he number of traditional bars serving spirits was—and is—capped by state law based on a community’s population. Video lottery outlets needed only a beer or wine license, which doesn’t have the defined cap. Lottery operators couldn’t open fast enough. Live music as an entertainment option faded in the glare of the video screen. The old dives began closing one by one, replaced by newer buildings and more desirable tenants.
The Pomp Room carried on, catering to a crowd unburdened by convention or expectation. For many years, the bar opened at midnight on Christmas—technically December 26—to give those who needed it a place to get away. When the clocks turned back in the fall, it stayed open an extra hour until what would have been 3:00 a.m. Why not?
The Ertzes didn’t create a music scene. They didn’t foster the demand for live performance by the artists who crafted it. That was a product of forces larger than one bar in downtown Sioux Falls. It was a critical mass of like-minded young people looking for something, somebody, with which to connect. Along the way there were countless concerts staged in unlikely places just because the space was available. Ska punks and power poppers, who later would become international superstars, such as Green Day, the Offspring, and Neurosis, showed up in vans to play for all ages in the basement of the Nordic Hall because other bands told them there was a guy—then-teenager Terry Taylor—putting on shows in Sioux Falls.
Young adults followed the trail of pre-internet handbills to find local music at the Crow Bar, Charlie’s, and Phil’s Pub. But to make the leap from teenage dreams to a social scene would require something greater. A triumvirate of forces came together in the late 1980s when a wave of aspirational bands and artists made original music. There was publicity starting with fanzines and then Tempest Magazine, a newsprint tabloid featuring arts, entertainment, and commentary in 1989.The old dives began closing one by one, replaced by newer buildings and more desirable tenants.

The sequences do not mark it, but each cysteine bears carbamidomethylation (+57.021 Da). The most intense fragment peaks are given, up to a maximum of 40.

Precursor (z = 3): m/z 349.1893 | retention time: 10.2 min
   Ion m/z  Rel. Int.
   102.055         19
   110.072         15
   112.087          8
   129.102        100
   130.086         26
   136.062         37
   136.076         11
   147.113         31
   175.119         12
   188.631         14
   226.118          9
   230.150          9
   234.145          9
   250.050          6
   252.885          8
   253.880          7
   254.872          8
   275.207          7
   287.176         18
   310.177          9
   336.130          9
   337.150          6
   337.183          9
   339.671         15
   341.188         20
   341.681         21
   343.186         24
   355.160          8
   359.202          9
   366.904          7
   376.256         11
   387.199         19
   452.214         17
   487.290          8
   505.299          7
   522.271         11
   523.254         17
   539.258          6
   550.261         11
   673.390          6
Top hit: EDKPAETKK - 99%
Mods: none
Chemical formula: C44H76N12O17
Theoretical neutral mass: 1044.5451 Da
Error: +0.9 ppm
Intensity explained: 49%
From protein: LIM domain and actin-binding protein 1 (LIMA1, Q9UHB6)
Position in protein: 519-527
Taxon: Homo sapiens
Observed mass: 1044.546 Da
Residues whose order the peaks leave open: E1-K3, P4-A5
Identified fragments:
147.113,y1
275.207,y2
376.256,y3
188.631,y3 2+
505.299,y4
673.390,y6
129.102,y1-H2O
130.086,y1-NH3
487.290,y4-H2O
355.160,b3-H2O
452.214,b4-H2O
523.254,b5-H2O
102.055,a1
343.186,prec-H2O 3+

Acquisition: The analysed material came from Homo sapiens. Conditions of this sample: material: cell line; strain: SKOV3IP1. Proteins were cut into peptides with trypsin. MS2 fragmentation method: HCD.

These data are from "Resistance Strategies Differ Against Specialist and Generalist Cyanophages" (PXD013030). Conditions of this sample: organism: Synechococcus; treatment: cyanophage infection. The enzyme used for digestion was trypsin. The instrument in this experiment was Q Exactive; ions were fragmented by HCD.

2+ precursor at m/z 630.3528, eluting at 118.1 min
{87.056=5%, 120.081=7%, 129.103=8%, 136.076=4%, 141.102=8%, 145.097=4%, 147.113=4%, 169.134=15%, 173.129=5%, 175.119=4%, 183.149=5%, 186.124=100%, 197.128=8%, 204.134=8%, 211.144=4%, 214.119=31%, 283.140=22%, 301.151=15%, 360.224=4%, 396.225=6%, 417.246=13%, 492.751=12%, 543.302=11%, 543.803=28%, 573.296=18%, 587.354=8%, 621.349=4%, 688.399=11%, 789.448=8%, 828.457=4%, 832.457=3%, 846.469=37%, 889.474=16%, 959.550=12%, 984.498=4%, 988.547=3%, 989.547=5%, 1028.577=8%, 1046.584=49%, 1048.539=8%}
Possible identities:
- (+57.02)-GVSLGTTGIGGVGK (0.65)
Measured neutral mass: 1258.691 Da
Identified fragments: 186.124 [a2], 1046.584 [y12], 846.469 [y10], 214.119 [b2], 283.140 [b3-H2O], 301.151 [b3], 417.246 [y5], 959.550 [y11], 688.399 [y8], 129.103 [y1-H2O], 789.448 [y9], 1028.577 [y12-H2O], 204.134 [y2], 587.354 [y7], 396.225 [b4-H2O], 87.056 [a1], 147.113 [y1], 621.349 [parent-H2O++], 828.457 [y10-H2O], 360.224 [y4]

That combination revealed to the managers of a few smaller venues—searching for a way to stand out in a video lottery landscape—an audience worth catering to. That’s how the MadHatter Pub, on the main floor of the then-vacant Carpenter Building on Phillips Avenue, began booking local bands playing original music such as Flag with Hank, Janitor Bob and the Armchair Cowboys, and Children.
The MadHatter begat the LimeLite, and the crowds grew when local promoter John Steever began bringing more regional and national touring acts to the club. By the time the Argus Leader launched a weekly entertainment tabloid in early 1993, all the pieces were in place. For a couple years, the Pomp Room and the LimeLite rode the Generation X wave of live music. But the bar game isn’t for the weak, and Gen X is not the Baby Boom. Gene and Audrey Jones owned the LimeLite, and they sold the building on North Phillips Avenue to the City of Sioux Falls in 1994. Today, that building is the Anne Zabel Actor’s Studio, connected to the Orpheum Theater. That left only the Pomp Room as a larger venue for local and regional bands.
It wasn’t an easy path to glory.
The Pomp Room’s reputation was that of a tough joint. Rugged and road-weary Harley-Davidsons often lined Dakota Avenue in front of the bar. That reputation reached its low point in October 1990 when a Pomp Room bouncer was stabbed and killed outside the club. Ward Ertz took over management of the club for his family. Eventually, he booked touring acts that could attract enough fans to fill the bar, and he picked up local bands that had been playing a couple blocks away at the LimeLite.